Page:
Green Iguana

Green Iguana

Reptiles

SCIENTIFIC CLASSIFICATION

COMMON NAME: green iguana, common iguana
KINGDOM: Animalia
PHYLUM: Chordata
CLASS: Reptilia
ORDER: Squamata
FAMILY: Iguanidae
GENUS SPECIES: Iguana iguana (West Indian for lizard)

FAST FACTS

DESCRIPTION: Arboreal; earthy green lizard with transverse bands on the body and tail; short, powerful limbs; sharp claws; long, strong tail; large flap of skin (dewlap) that hangs from throat and helps to regulate temperature; prominent crest of soft spines along the middle of the neck and back, beginning at base of the skull
MALE Males typically have brighter overall coloration than females
SIZE:  
MALE 120-195 cm (4-6.5 ft) as adults
FEMALE Slightly smaller than males
WEIGHT: 4.5-6.75 kg (10-15 lb.)
DIET: Omnivorous as young but adults are almost exclusively herbivores; fruits, flowers, leaves; insects and snails opportunistically; young iguanas eat more insects and shift to 95% vegetation as they age
INCUBATION: 60-85 days
CLUTCH SIZE 10-50 eggs
SEXUAL MATURITY: 2 years; males sometimes longer (need longer period of growth in order to be large enough to compete for females)
LIFE SPAN: 15 years
RANGE: No data
HABITAT: Tree dweller in tropics; trees/bushes close to water in tropical rainforests; prefers temperatures in the upper 90s (Farenheit)
POPULATION: GLOBAL No data
STATUS: IUCN No data
CITES Not listed
USFWS Not listed

FUN FACTS

1. Iguanas are able to hold their breath for up to 30 minutes.
2. They will often jump from tree to water using their powerful tail for swimming to escape. They are also able to leap down 40-50 feet without injury.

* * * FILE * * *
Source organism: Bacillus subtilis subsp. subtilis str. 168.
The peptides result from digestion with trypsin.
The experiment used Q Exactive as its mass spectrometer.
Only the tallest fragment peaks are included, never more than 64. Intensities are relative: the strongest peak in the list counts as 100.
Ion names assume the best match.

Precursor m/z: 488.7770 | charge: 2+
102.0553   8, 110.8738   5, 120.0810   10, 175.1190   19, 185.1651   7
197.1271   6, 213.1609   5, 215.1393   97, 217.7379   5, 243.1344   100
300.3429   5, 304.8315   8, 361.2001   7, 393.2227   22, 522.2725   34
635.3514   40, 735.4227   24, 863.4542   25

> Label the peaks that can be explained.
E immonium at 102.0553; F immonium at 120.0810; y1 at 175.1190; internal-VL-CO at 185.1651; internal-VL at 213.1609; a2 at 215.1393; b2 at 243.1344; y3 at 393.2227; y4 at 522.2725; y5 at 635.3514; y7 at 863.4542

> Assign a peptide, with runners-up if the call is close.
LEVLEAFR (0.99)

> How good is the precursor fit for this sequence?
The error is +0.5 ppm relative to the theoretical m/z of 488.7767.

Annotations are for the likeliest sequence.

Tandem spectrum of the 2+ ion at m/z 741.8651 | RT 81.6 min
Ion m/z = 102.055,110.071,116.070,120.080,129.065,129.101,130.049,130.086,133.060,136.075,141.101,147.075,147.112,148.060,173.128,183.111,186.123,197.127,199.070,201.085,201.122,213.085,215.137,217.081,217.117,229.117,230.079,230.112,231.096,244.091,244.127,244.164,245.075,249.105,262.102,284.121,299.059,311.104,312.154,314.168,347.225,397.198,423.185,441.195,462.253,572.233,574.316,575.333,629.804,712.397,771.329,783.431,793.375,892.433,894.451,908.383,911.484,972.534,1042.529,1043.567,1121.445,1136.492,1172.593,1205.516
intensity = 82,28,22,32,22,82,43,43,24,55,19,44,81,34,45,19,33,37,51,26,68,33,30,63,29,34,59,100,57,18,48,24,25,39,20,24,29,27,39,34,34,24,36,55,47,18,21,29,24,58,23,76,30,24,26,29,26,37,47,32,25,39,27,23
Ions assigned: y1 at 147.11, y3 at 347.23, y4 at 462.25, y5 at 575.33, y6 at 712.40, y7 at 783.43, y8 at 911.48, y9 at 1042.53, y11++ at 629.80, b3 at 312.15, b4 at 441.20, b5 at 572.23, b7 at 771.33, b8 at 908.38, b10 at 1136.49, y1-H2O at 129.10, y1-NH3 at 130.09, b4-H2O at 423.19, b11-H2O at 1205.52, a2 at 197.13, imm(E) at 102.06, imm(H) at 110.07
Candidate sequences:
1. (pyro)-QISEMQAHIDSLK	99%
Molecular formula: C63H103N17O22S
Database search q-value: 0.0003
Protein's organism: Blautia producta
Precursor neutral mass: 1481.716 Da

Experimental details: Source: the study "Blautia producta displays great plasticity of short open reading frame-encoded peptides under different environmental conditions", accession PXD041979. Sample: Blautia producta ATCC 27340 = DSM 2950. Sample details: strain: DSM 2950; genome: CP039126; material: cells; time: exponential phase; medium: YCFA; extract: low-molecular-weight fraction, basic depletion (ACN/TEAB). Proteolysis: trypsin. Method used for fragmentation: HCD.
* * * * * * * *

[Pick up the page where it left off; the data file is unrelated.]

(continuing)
3. To attract a mate, mature males may turn orange during breeding season.
4. Iguanas store large amounts of fat in their lower jaw and neck area in order to survive times of famine. The pouch at the base of their neck is called a dewlap, and is used in display.
5. Their tail has weakened vertebrae so the iguana can break free and escape if caught by the tail. Iguanas are also able to whip their tail in defense, leaving behind a stinging welt or worse.

ECOLOGY AND CONSERVATION

Iguana meat is a valuable source of protein; theoretically, farming iguanas could yield more meat per acre than cattle, while requiring only 70% of what a chicken consumes. With the loss of habitat due to deforestation, iguana farming research is on the rise.

Iguana eggs are also considered a delicacy in the tropics, coining the term "chicken of the tree."

Although not listed as endangered or threatened, populations are under pressure from both habitat destruction and their popularity in the pet trade.

BIBLIOGRAPHY

Although not listed as endangered or threatened, populations are under pressure from both habitat destruction and their popularity in the pet trade.

Burghardt, Gordon M., and Rand, Stanley A. Iguanas of the World. New Jersey: Noyes Publications, 1982.

Burghardt, Gordon M., and Rand, Stanley A. Iguanas of the World. New Jersey: Noyes Publications, 1982.

Burghardt, Gordon M., and Rand, Stanley A. Iguanas of the World. New Jersey: Noyes Publications, 1982.

Halliday, Tim R., and Adler, Kraig. The Encyclopedia of Reptiles and Amphibians. New York: Equinox Books, 1986.

Roberts, Mervin and Martha D. Roberts. All About Iguanas. T.F.H. Publications, Inc., New Jersey. 1976.